Avengers #4, by Jonathan Hickman and Adam Kubert. SHIELD is quarantining areas hit by Ex Nihilo’s bio-weapons. Carol and the Widow think there may have been another bomb, and plan on taking their team to investigate as soon as they find it. Hyperion does some calculations and determines it landed in the Savage Land. He seems unimpressed by binary computers. We also get some of Hyperion’s backstory. Down in the Savage Land, Thor offers Hyperion some liquor to cool off.

Avengers #4

“Surtur’s sweaty orbs” makes me giggle.

Some AIM goons are already there, doing research and extracting stuff to inject into an intern. The conversation between the AIM agents was actually really funny, I thought. When the intern dies, one of the agents says the kid at over $200 000 in student loans. “Better off dead, then.” We learn AIM pulled Hyperion into the current universe, after the world he’d helped make a paradise was destroyed. Some weird little kids come out of one of the cocoons, and Hyperion smiles and thinks of them as his children. This was good. It was a character-focused issue, specifically on Hyperion. This doesn’t seem to be a version of Hyperion we’ve seen before, but he’s very interesting. Hickman’s great at subtle characterization, and that shows through in this issue. Kubert’s an excellent choice of artist, as he can also do subtle characterization through expressions. Hopefully, we get a lot more issues like this.

Journey Into Mystery #648, by Kathryn Immonen and Valerio Schiti. First off, I just want to say that the recap page was bizarrely entertaining. Then the opening page, which is apparently narrated by a pair of crows to a wolf, is also really funny. Sif then goes totally insane on the giant robot monster. Again, really funny. Then she’s attacked by three guys, and kicks their asses. Turns out they’re Berzerkers. Back at the Well of the Teacher, Aerndis climbs out of the pit and looks for her head. Heimdall gives it to her, and gets into an argument about Sif and other stuff. Things are weird, and it looks like Heimdall may have chosen poorly in sending Sif where he did. Back to Sif, she’s learning about the Berzerkers. A hundred of them were sent to that realm to fight monsters, so none of the monsters would infect the tales of Asgard. Three are left. Sif is excited, and leads them to fight the fiercest creature in that world. Which turns out to be some really weird, freaky black inky-water spider-type thing. And then things get weird. This series is a blast. Sif is hilariously violent, and the larger story being crafted is really cool. The art suits the story, going from light and fun to dark and moody depending on what works best for the moment. This is definitely worth reading.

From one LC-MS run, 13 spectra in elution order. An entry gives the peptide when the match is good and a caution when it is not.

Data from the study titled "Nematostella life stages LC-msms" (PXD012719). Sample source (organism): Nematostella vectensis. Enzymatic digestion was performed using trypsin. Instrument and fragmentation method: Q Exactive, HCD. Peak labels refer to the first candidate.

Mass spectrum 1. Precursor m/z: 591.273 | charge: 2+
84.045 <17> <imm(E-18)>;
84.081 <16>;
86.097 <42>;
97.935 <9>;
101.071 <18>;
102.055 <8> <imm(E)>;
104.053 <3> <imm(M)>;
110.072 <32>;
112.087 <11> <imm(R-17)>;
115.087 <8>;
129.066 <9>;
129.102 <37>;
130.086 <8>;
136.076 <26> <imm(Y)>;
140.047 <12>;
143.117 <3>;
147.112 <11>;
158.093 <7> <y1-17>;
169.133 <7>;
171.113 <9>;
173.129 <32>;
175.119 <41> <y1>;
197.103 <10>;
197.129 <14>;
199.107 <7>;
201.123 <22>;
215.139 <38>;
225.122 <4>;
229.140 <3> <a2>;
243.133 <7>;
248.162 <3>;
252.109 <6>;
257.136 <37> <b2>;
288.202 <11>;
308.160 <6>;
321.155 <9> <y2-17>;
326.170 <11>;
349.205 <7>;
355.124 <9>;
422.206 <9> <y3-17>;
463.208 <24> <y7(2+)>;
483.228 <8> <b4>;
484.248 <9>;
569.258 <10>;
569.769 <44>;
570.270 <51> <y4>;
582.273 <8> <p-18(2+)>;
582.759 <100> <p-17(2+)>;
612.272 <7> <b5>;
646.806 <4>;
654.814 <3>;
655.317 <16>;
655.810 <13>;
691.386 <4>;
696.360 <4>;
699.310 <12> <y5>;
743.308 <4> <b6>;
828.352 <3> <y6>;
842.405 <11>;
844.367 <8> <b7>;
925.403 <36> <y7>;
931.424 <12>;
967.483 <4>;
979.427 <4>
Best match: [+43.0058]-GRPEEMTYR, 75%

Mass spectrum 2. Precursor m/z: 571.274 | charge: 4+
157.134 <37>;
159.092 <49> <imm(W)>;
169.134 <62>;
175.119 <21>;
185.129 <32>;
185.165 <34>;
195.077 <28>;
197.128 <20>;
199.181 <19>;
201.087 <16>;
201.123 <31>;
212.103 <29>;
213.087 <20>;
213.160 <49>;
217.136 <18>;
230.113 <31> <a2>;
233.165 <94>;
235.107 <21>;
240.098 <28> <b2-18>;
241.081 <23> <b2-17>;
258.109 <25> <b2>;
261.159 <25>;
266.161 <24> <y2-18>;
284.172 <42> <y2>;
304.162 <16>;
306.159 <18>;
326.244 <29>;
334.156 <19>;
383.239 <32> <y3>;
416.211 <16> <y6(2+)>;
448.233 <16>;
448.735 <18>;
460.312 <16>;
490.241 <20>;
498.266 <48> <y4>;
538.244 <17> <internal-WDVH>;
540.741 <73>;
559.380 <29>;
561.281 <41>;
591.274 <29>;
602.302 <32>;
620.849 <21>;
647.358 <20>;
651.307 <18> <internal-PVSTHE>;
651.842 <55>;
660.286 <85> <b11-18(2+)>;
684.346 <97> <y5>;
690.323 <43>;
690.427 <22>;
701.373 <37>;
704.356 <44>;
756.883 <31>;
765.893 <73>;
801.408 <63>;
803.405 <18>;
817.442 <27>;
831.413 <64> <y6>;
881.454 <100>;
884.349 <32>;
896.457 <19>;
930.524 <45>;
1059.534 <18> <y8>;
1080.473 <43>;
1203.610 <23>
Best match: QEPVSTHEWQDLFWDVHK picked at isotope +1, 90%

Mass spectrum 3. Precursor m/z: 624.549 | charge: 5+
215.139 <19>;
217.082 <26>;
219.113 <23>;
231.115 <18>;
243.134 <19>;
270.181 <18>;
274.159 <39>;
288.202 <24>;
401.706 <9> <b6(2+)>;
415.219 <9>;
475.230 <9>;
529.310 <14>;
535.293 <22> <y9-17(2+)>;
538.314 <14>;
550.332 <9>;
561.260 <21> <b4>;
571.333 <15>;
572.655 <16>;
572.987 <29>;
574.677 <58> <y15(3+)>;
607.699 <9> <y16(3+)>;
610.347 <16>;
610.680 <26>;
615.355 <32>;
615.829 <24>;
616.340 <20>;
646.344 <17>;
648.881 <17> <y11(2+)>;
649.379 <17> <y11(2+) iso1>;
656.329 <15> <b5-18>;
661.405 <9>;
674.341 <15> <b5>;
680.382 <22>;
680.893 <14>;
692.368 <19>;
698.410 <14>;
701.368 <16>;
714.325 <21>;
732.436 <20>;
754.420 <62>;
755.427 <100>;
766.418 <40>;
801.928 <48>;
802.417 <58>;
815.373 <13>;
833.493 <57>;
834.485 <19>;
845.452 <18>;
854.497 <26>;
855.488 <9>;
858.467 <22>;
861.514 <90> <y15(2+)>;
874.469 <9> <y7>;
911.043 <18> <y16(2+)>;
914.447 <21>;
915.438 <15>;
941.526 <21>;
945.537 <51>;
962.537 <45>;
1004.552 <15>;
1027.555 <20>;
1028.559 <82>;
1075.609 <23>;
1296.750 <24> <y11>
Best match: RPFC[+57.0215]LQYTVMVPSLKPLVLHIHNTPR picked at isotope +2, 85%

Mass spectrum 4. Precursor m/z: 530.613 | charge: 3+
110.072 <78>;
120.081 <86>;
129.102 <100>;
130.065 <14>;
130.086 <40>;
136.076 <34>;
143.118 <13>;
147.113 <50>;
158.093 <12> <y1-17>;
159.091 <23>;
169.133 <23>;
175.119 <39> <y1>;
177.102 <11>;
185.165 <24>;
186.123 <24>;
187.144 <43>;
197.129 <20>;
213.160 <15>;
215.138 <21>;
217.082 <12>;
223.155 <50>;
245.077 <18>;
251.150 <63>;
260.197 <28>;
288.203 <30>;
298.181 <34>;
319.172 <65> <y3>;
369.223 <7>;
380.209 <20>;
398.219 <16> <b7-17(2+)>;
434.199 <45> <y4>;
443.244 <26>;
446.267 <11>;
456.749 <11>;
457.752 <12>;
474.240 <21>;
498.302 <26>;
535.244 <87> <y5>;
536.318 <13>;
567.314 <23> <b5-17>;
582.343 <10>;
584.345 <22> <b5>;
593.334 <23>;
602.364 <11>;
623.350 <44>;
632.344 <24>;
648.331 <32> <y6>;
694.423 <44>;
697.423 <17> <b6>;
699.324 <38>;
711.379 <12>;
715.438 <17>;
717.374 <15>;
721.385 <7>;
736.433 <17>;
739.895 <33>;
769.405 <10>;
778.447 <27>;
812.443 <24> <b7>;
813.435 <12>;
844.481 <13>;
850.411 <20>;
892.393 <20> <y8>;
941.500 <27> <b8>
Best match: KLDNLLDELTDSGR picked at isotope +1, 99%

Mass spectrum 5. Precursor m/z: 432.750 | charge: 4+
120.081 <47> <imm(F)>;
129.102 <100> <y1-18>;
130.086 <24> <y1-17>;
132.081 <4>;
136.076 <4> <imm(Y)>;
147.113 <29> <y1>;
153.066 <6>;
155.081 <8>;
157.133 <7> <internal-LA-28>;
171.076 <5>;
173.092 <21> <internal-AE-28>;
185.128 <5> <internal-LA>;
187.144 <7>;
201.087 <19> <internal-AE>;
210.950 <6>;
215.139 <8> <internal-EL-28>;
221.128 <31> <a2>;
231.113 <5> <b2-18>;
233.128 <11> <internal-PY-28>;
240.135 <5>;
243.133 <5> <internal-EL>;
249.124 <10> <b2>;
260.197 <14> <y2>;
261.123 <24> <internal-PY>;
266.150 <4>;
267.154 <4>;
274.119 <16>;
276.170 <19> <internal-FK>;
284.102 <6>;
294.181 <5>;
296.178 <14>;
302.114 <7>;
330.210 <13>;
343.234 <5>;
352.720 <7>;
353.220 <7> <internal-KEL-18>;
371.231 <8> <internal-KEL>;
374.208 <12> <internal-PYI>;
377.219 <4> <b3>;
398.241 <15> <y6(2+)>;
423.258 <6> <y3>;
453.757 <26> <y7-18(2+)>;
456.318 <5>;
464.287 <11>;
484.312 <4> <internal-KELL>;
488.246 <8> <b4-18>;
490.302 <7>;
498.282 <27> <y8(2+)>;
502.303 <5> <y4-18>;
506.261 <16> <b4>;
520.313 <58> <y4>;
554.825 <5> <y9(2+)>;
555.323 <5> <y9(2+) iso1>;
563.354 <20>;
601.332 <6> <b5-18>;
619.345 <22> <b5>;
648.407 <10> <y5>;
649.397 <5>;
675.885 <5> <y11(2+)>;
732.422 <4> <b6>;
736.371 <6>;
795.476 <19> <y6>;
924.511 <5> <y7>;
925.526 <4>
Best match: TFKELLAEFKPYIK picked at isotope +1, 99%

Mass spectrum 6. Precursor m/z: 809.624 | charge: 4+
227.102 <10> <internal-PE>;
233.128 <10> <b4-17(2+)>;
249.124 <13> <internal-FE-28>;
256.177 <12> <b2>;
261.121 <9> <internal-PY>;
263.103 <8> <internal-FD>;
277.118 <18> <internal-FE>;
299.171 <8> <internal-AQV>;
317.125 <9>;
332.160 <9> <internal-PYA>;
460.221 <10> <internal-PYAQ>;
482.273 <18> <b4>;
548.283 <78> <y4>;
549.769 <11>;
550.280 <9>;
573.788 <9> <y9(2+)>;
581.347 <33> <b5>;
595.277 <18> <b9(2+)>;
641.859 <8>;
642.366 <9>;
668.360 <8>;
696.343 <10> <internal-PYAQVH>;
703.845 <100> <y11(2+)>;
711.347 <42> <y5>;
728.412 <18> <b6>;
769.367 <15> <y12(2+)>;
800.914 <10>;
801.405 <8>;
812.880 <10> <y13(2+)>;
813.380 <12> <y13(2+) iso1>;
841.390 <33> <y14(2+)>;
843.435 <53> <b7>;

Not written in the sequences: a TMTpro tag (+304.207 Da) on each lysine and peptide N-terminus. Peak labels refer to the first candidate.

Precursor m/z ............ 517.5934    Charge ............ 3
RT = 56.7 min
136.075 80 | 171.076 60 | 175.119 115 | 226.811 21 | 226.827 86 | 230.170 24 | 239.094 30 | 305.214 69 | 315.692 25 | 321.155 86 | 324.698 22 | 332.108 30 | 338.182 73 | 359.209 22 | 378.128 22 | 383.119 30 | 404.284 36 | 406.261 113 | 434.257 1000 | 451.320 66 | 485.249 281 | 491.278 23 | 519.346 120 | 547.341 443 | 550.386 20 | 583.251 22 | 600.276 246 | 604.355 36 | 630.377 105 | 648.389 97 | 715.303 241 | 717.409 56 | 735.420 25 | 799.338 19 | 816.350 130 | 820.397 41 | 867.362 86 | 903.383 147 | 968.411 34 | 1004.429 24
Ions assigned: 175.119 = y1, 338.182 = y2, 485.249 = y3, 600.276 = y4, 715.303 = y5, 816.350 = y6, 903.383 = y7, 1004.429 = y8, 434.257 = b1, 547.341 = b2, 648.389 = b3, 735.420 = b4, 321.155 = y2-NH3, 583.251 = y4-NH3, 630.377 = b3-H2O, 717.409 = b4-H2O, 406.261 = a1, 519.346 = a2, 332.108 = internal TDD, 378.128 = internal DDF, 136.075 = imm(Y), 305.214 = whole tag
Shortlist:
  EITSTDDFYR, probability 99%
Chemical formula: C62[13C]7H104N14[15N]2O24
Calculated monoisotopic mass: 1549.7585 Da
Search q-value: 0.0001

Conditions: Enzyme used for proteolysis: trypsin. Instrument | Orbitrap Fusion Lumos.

Dark Avengers #186, written by Jeff Parker, art mostly by Mirco Pierfederci, except for the final two pages by Edwards & Pallott. Grimm is attacking the Iron Zone, and Richards shows up asking him to stop. We get a hilarious dream sequence for Barney – seriously, one of the funniest moments ever – and then slaps mini-Ai Apaec when he wakes up. June explains to Walker that his new limbs are organic, not robotic, and tells Ai Apaec she doesn’t know enough about Pym Particles to regrow him. Richards is trying to convince Grimm that their world is being manipulated by some outside force, but Grimm just stomps on his face. Moonstone shows up as Captain Marvel and fights Skaar, and apologizes for not being able to help it. Then Namor shows up with Susan. And things get even more insane. And the Dark Avengers have less than a day to figure out what to do. This series continues to be great, no surprise there. It’s a cool, dark and twisted version of the normal Marvel Earth. There’s a lot of badass moments, and a lot of clever lines. Rumour has it this series will be ending soon. That’s a shame. It’s a great book, and deserves to keep going.

I’d be remiss if I didn’t mention Hawkeye #7, written by Matt Fraction, art by Steve Lieber and Jesse Hamm. It’s about New York being hit by a hurricane, and the proceeds of the issue go to Hurricane Sandy relief. And it is, naturally, a great comic.


From → 2013, Uncategorized

  1. I figure you’ll appreciate this initiative:
    Among the comics reprinted in this collection, which are the best ones, in your opinion?

    • Jeez. 16 pounds? Wow.

      The Claremont/Miller was really good. And Windsor-Smith’s Weapon X was great. Nothing against the other runs in there (aside from WatXM, of course), but those were the best, I thought. And probably some of the single issues, too.